Note on one side, beginning at the anterior end, the buccal groove leading into the interior through the gullet.
Well, suppose they did squeeze his gullet up there on a scaffold!
Roaring Dick lowered his head, rammed it into Bob's chin, and at the same time reached for the young man's gullet with both hands.
The only thing that sticks in my gullet is that fifty per cent.
It is called the Pouter because it is in the habit of causing its gullet to swell up by inflating it with air.
Then remove the veins and gullet, taking care not to tear them.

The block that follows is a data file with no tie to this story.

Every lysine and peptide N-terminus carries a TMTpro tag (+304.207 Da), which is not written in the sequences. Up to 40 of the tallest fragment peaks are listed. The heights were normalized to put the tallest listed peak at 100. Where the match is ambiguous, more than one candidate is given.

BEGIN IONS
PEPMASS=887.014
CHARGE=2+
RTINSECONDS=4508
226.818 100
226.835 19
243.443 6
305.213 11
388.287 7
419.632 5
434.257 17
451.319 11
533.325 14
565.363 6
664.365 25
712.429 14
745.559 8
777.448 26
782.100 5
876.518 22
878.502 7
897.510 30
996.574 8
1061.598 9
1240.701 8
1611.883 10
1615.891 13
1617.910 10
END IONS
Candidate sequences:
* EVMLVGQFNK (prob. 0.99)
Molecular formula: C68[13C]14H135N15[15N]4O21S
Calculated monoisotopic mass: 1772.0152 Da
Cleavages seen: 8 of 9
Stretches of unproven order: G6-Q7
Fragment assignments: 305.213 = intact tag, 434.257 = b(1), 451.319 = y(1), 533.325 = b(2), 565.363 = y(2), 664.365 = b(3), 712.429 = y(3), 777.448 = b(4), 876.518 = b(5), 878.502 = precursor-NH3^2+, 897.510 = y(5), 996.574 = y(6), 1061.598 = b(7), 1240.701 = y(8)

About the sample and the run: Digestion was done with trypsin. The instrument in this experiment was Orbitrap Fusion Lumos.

You will come to a stream and a gullet and a road clipping into the hills from it to the right; go past that road.
And he did, for down his gullet it went with very little effort.
Their number appears considerable; the whole inside of the gullet is white with them.
They have also strong teeth in the gullet, by which they can crush the shells of their prey.
c.1300 (as a surname), from Old French golet "neck (of a bottle); gutter; bay, creek," diminutive of gole "throat, neck" (Modern French guele), from Latin gula "throat," also "appetite," from PIE root *gwele- "swallow" (cf. Latin gluttire "to gulp down, devour," Old English ceole "throat," Old Church Slavonic glutu "gullet," Old Irish gelim "I devour").
gullet gul·let (gŭl'ĭt)